Apple did have prerelease hardware that supported virtualization, which they supplied to Parallels. Docker has not worked with this hardware based on their press release and GitHub issue [1][2], although they may have received some specs. In any case, Docker depends on Golang with won't release until February.

If Apple did make Docker a priority (which you'd expect given the namedrop at WWDC), this seems quite strange to me.

[1]: https://www.docker.com/blog/apple-silicon-m1-chips-and-docke...

[2]: https://github.com/docker/for-mac/issues/4733

> Go isn't available because porting languages to a new processor is non-trivial.

I'm sorry, I don't buy this at face value for Go and Rust. I believe these teams could support a new architecture very well very quickly with the right tools and support, like how their stuff also runs on weird things like S390. They show day in day out their stuff is very flexible. By no means do I want to suggest it's a trivial matter, but these toolchains are made to be portable and currently support both much more exotic and very similar systems to aarch64 macOS at the same time - like x86-64 macOS and arm64 iOS. Rust's current bottleneck may be due to CI sure, but then the question becomes why weren't DTKs used for CI?

It seems that if Rust and Go developers were approached with the right tools and support, they wouldn't have had to figure things out now. Is it that bad that they have to figure things out now? Not really - but I do think it could have been avoided, and we wouldn't have had to wait for a golang release in February and a Docker release after that.

> Rust's current bottleneck may be due to CI sure, but then the question becomes why weren't DTKs used for CI?

Rust's CI is pretty demanding, both in general, as well as given that it's core to our stability story, we need it to be reliable, and something we can rely on for a long time. DTKs are by very nature not a long-term thing, but a short term stopgap.

> Rust has the above issues, plus didn't Mozilla lay off a huge chunk of the Rust team?

Mozilla laid off a huge chunk of the people they paid to work on Rust, but that was a very small (but important!) portion of the overall Rust team.

> if you're going to ship with the majority of pro software not being native

Shipping this gets M1 hardware in the hands of developers who can then use it to test their software. You mentioned Rust, which is currently blocked on getting hardware hooked up to CI (https://github.com/rust-lang/rust/issues/73908)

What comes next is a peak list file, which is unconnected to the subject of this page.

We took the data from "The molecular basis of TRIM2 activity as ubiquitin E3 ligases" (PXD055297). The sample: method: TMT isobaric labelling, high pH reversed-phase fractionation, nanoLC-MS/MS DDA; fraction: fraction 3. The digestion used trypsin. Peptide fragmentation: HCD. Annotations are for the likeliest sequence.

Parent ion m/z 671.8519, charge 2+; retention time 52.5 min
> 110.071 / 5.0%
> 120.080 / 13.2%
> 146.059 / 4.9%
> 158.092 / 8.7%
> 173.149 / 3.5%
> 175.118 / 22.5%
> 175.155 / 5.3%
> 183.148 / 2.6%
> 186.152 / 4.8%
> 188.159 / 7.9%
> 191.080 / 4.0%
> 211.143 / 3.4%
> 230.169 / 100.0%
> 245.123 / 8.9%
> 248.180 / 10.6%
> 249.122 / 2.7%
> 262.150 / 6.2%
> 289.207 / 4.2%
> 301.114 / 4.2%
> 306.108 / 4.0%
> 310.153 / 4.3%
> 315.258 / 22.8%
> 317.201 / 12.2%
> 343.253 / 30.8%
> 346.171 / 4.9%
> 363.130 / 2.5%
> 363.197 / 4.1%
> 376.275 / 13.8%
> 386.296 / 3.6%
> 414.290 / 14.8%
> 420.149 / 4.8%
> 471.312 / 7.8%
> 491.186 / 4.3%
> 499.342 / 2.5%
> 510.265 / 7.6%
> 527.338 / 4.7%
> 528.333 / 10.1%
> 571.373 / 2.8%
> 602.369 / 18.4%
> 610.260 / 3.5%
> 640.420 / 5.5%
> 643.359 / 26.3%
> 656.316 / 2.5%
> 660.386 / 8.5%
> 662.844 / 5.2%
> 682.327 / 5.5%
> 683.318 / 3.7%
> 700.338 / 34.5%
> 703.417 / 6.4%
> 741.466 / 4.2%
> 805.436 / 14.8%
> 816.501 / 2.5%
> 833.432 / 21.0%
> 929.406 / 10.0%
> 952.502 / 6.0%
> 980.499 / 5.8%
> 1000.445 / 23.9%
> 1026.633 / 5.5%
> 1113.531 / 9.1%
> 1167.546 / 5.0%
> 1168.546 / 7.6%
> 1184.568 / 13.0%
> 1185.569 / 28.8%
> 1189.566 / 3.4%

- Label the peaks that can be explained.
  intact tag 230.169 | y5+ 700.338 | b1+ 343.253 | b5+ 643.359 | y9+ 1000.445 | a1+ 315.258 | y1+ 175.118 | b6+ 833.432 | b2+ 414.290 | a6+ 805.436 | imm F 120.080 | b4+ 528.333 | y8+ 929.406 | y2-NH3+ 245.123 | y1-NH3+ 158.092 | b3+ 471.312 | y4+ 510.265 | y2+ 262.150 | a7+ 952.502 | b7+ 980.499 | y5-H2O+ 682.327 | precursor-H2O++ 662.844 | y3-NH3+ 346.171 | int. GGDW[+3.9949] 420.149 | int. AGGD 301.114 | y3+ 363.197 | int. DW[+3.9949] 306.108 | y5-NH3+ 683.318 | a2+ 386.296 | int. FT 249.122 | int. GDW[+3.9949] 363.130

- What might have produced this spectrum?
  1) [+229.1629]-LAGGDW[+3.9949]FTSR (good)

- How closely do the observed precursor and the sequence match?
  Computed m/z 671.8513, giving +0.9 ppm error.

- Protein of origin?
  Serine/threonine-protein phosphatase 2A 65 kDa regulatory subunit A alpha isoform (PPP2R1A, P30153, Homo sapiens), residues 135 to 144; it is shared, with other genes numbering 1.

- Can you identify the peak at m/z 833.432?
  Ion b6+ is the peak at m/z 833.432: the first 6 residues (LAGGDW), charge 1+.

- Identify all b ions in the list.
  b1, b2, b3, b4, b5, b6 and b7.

Also, such an impressive release of hardware shows third party devs that Apple is serious about transitioning, and doing so quickly. Before this laptop was released we didn’t know what the performance delta would be.

Isn’t this the modus operandi with a lot of stuff Apple does — release new things that the market hasn’t quite adapted to yet, and let the market catch up?

Removal of the audio jack in for headphones comes to mind.

Other than Windows/Bootcamp being dropped, what is there to catch up with?

For the machines these machines replace, non-native apps still run significantly faster under Rosetta 2 than they do on the current hardware.

When native ARM versions of those apps are released, you'll get another speed boost.

I fail to see what is negative or needs "catching up".

Just because M1 Mac's can compete with the all but the fastest laptops and majority of desktops already doesn't mean that's their intended use. These are Apple's entry level models. And the spank the vast majority of other machines even when running code not yet optimized for them.

There is catching up, but it isn't by Apple.

Putting aside the fact that the “Pro” label hasn’t really meant professionals for over a decade (I would say you can see the beginning of the distinction becoming “plus” rather than “pro” with the unibody MacBook/MacBook Pro from 2008 and 2009), I think you misunderstand how the DTK program works.

Anyone could request one and I’m not aware of any developer I know, no matter how small, not being able to buy one from Apple. I was able to get one and I don’t even have anything in the App Store at the moment. As for Apple gifting them to OSS projects, I mean, I guess that would be nice, but frankly the corporate stewards of Go and Rust can buy their own, just as Electron and others did. I imagine some Debian people may have been given loaner machines or stuff gratis, given the custom Debian build proof of concept at WWDC, but I have no insight into that.

The real challenges with AS are going to be for anything that uses virtualization or lots of lower level libraries that need to be compiled for ARM64 and to be honest, that was clear to anyone who watched any of the Apple Silicon sessions at WWDC and read the accompanying documentation.